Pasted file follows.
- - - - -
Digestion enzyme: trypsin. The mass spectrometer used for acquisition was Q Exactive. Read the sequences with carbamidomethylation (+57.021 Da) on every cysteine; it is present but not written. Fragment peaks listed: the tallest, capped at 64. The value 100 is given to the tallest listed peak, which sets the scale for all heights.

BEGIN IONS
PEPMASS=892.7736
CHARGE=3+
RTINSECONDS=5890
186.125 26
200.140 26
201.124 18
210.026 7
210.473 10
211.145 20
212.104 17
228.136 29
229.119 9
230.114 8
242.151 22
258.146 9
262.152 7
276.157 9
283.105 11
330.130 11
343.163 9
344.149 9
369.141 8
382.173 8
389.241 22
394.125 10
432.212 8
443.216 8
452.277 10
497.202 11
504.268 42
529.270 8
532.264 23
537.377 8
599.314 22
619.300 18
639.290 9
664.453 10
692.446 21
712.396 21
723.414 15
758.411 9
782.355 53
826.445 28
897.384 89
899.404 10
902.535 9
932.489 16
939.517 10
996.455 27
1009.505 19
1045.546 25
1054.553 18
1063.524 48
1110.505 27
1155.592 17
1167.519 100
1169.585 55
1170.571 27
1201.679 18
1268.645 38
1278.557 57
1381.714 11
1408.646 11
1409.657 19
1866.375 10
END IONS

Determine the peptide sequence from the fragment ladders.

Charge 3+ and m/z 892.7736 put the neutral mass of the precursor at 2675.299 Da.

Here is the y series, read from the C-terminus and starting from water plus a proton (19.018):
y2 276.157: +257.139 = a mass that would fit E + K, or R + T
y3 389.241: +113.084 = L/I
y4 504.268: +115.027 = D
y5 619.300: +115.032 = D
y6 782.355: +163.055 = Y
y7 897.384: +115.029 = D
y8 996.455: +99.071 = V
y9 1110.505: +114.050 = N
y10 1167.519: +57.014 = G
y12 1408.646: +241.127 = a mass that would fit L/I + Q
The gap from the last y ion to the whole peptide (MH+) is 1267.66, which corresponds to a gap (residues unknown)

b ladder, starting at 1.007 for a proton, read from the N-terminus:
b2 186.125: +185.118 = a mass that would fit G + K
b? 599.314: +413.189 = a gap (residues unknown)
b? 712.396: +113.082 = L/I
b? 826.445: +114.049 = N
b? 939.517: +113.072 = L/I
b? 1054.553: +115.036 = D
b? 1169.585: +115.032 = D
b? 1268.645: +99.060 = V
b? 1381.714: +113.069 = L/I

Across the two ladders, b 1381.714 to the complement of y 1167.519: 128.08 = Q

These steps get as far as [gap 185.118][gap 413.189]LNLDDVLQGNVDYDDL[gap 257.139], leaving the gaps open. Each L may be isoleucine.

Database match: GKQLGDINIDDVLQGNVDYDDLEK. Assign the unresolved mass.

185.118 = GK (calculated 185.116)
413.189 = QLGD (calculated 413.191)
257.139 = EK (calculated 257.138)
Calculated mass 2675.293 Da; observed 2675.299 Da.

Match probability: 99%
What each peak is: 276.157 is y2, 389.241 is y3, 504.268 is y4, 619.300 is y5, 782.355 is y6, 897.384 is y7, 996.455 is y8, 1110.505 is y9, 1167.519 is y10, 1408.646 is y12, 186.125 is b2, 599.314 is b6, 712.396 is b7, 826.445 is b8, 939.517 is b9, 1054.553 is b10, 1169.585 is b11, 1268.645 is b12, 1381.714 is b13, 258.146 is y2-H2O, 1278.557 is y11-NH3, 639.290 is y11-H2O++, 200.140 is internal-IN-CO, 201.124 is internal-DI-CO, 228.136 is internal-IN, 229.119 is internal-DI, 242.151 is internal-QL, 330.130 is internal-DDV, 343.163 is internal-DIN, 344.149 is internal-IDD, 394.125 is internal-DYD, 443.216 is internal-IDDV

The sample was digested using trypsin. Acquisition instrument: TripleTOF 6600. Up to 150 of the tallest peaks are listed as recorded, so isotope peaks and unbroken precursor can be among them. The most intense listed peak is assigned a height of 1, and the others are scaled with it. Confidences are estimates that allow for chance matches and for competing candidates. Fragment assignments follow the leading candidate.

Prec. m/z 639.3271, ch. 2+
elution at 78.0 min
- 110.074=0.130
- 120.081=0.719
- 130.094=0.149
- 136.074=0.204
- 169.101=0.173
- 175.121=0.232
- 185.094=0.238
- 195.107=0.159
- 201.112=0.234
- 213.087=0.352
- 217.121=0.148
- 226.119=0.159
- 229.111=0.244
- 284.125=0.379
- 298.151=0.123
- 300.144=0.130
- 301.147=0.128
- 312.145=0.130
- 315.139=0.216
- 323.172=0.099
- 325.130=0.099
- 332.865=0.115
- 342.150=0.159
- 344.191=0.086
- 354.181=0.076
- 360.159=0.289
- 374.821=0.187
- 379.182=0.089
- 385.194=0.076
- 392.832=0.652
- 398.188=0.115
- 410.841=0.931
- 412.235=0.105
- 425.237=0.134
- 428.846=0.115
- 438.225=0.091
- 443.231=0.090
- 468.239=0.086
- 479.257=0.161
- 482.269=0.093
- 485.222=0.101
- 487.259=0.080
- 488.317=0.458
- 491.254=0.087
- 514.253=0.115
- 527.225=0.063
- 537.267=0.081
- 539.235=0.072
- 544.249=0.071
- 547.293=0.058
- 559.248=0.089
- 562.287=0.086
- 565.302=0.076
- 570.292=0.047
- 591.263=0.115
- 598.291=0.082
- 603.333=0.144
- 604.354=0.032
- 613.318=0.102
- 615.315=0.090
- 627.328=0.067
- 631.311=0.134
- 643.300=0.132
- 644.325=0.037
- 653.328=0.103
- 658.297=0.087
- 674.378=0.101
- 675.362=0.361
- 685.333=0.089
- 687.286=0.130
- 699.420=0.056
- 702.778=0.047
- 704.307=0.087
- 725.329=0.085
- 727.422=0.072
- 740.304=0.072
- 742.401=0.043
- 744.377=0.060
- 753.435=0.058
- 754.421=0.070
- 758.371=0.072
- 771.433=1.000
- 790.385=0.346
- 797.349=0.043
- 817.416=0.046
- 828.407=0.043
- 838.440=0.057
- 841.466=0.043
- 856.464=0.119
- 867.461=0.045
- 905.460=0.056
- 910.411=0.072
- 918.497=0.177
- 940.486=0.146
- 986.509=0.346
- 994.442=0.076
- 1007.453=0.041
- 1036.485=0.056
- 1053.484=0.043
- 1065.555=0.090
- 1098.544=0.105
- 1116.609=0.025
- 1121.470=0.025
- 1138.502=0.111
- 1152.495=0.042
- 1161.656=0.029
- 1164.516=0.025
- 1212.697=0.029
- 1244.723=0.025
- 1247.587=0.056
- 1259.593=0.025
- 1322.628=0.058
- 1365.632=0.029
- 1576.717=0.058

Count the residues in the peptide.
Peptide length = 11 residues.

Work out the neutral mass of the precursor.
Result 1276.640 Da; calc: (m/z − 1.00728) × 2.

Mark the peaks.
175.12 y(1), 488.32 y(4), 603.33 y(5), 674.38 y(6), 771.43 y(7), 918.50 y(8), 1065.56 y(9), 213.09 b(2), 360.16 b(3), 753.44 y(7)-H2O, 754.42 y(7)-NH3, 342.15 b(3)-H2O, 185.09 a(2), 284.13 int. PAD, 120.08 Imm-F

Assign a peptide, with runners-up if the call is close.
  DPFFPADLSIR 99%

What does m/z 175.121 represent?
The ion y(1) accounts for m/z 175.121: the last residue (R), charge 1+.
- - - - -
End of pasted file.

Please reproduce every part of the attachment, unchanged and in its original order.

Digestion enzyme: trypsin. The mass spectrometer used for acquisition was Q Exactive. Read the sequences with carbamidomethylation (+57.021 Da) on every cysteine; it is present but not written. Fragment peaks listed: the tallest, capped at 64. The value 100 is given to the tallest listed peak, which sets the scale for all heights.

BEGIN IONS
PEPMASS=892.7736
CHARGE=3+
RTINSECONDS=5890
186.125 26
200.140 26
201.124 18
210.026 7
210.473 10
211.145 20
212.104 17
228.136 29
229.119 9
230.114 8
242.151 22
258.146 9
262.152 7
276.157 9
283.105 11
330.130 11
343.163 9
344.149 9
369.141 8
382.173 8
389.241 22
394.125 10
432.212 8
443.216 8
452.277 10
497.202 11
504.268 42
529.270 8
532.264 23
537.377 8
599.314 22
619.300 18
639.290 9
664.453 10
692.446 21
712.396 21
723.414 15
758.411 9
782.355 53
826.445 28
897.384 89
899.404 10
902.535 9
932.489 16
939.517 10
996.455 27
1009.505 19
1045.546 25
1054.553 18
1063.524 48
1110.505 27
1155.592 17
1167.519 100
1169.585 55
1170.571 27
1201.679 18
1268.645 38
1278.557 57
1381.714 11
1408.646 11
1409.657 19
1866.375 10
END IONS

Determine the peptide sequence from the fragment ladders.

Charge 3+ and m/z 892.7736 put the neutral mass of the precursor at 2675.299 Da.

Here is the y series, read from the C-terminus and starting from water plus a proton (19.018):
y2 276.157: +257.139 = a mass that would fit E + K, or R + T
y3 389.241: +113.084 = L/I
y4 504.268: +115.027 = D
y5 619.300: +115.032 = D
y6 782.355: +163.055 = Y
y7 897.384: +115.029 = D
y8 996.455: +99.071 = V
y9 1110.505: +114.050 = N
y10 1167.519: +57.014 = G
y12 1408.646: +241.127 = a mass that would fit L/I + Q
The gap from the last y ion to the whole peptide (MH+) is 1267.66, which corresponds to a gap (residues unknown)

b ladder, starting at 1.007 for a proton, read from the N-terminus:
b2 186.125: +185.118 = a mass that would fit G + K
b? 599.314: +413.189 = a gap (residues unknown)
b? 712.396: +113.082 = L/I
b? 826.445: +114.049 = N
b? 939.517: +113.072 = L/I
b? 1054.553: +115.036 = D
b? 1169.585: +115.032 = D
b? 1268.645: +99.060 = V
b? 1381.714: +113.069 = L/I

Across the two ladders, b 1381.714 to the complement of y 1167.519: 128.08 = Q

These steps get as far as [gap 185.118][gap 413.189]LNLDDVLQGNVDYDDL[gap 257.139], leaving the gaps open. Each L may be isoleucine.

Database match: GKQLGDINIDDVLQGNVDYDDLEK. Assign the unresolved mass.

185.118 = GK (calculated 185.116)
413.189 = QLGD (calculated 413.191)
257.139 = EK (calculated 257.138)
Calculated mass 2675.293 Da; observed 2675.299 Da.

Match probability: 99%
What each peak is: 276.157 is y2, 389.241 is y3, 504.268 is y4, 619.300 is y5, 782.355 is y6, 897.384 is y7, 996.455 is y8, 1110.505 is y9, 1167.519 is y10, 1408.646 is y12, 186.125 is b2, 599.314 is b6, 712.396 is b7, 826.445 is b8, 939.517 is b9, 1054.553 is b10, 1169.585 is b11, 1268.645 is b12, 1381.714 is b13, 258.146 is y2-H2O, 1278.557 is y11-NH3, 639.290 is y11-H2O++, 200.140 is internal-IN-CO, 201.124 is internal-DI-CO, 228.136 is internal-IN, 229.119 is internal-DI, 242.151 is internal-QL, 330.130 is internal-DDV, 343.163 is internal-DIN, 344.149 is internal-IDD, 394.125 is internal-DYD, 443.216 is internal-IDDV

The sample was digested using trypsin. Acquisition instrument: TripleTOF 6600. Up to 150 of the tallest peaks are listed as recorded, so isotope peaks and unbroken precursor can be among them. The most intense listed peak is assigned a height of 1, and the others are scaled with it. Confidences are estimates that allow for chance matches and for competing candidates. Fragment assignments follow the leading candidate.

Prec. m/z 639.3271, ch. 2+
elution at 78.0 min
- 110.074=0.130
- 120.081=0.719
- 130.094=0.149
- 136.074=0.204
- 169.101=0.173
- 175.121=0.232
- 185.094=0.238
- 195.107=0.159
- 201.112=0.234
- 213.087=0.352
- 217.121=0.148
- 226.119=0.159
- 229.111=0.244
- 284.125=0.379
- 298.151=0.123
- 300.144=0.130
- 301.147=0.128
- 312.145=0.130
- 315.139=0.216
- 323.172=0.099
- 325.130=0.099
- 332.865=0.115
- 342.150=0.159
- 344.191=0.086
- 354.181=0.076
- 360.159=0.289
- 374.821=0.187
- 379.182=0.089
- 385.194=0.076
- 392.832=0.652
- 398.188=0.115
- 410.841=0.931
- 412.235=0.105
- 425.237=0.134
- 428.846=0.115
- 438.225=0.091
- 443.231=0.090
- 468.239=0.086
- 479.257=0.161
- 482.269=0.093
- 485.222=0.101
- 487.259=0.080
- 488.317=0.458
- 491.254=0.087
- 514.253=0.115
- 527.225=0.063
- 537.267=0.081
- 539.235=0.072
- 544.249=0.071
- 547.293=0.058
- 559.248=0.089
- 562.287=0.086
- 565.302=0.076
- 570.292=0.047
- 591.263=0.115
- 598.291=0.082
- 603.333=0.144
- 604.354=0.032
- 613.318=0.102
- 615.315=0.090
- 627.328=0.067
- 631.311=0.134
- 643.300=0.132
- 644.325=0.037
- 653.328=0.103
- 658.297=0.087
- 674.378=0.101
- 675.362=0.361
- 685.333=0.089
- 687.286=0.130
- 699.420=0.056
- 702.778=0.047
- 704.307=0.087
- 725.329=0.085
- 727.422=0.072
- 740.304=0.072
- 742.401=0.043
- 744.377=0.060
- 753.435=0.058
- 754.421=0.070
- 758.371=0.072
- 771.433=1.000
- 790.385=0.346
- 797.349=0.043
- 817.416=0.046
- 828.407=0.043
- 838.440=0.057
- 841.466=0.043
- 856.464=0.119
- 867.461=0.045
- 905.460=0.056
- 910.411=0.072
- 918.497=0.177
- 940.486=0.146
- 986.509=0.346
- 994.442=0.076
- 1007.453=0.041
- 1036.485=0.056
- 1053.484=0.043
- 1065.555=0.090
- 1098.544=0.105
- 1116.609=0.025
- 1121.470=0.025
- 1138.502=0.111
- 1152.495=0.042
- 1161.656=0.029
- 1164.516=0.025
- 1212.697=0.029
- 1244.723=0.025
- 1247.587=0.056
- 1259.593=0.025
- 1322.628=0.058
- 1365.632=0.029
- 1576.717=0.058

Count the residues in the peptide.
Peptide length = 11 residues.

Work out the neutral mass of the precursor.
Result 1276.640 Da; calc: (m/z − 1.00728) × 2.

Mark the peaks.
175.12 y(1), 488.32 y(4), 603.33 y(5), 674.38 y(6), 771.43 y(7), 918.50 y(8), 1065.56 y(9), 213.09 b(2), 360.16 b(3), 753.44 y(7)-H2O, 754.42 y(7)-NH3, 342.15 b(3)-H2O, 185.09 a(2), 284.13 int. PAD, 120.08 Imm-F

Assign a peptide, with runners-up if the call is close.
  DPFFPADLSIR 99%

What does m/z 175.121 represent?
The ion y(1) accounts for m/z 175.121: the last residue (R), charge 1+.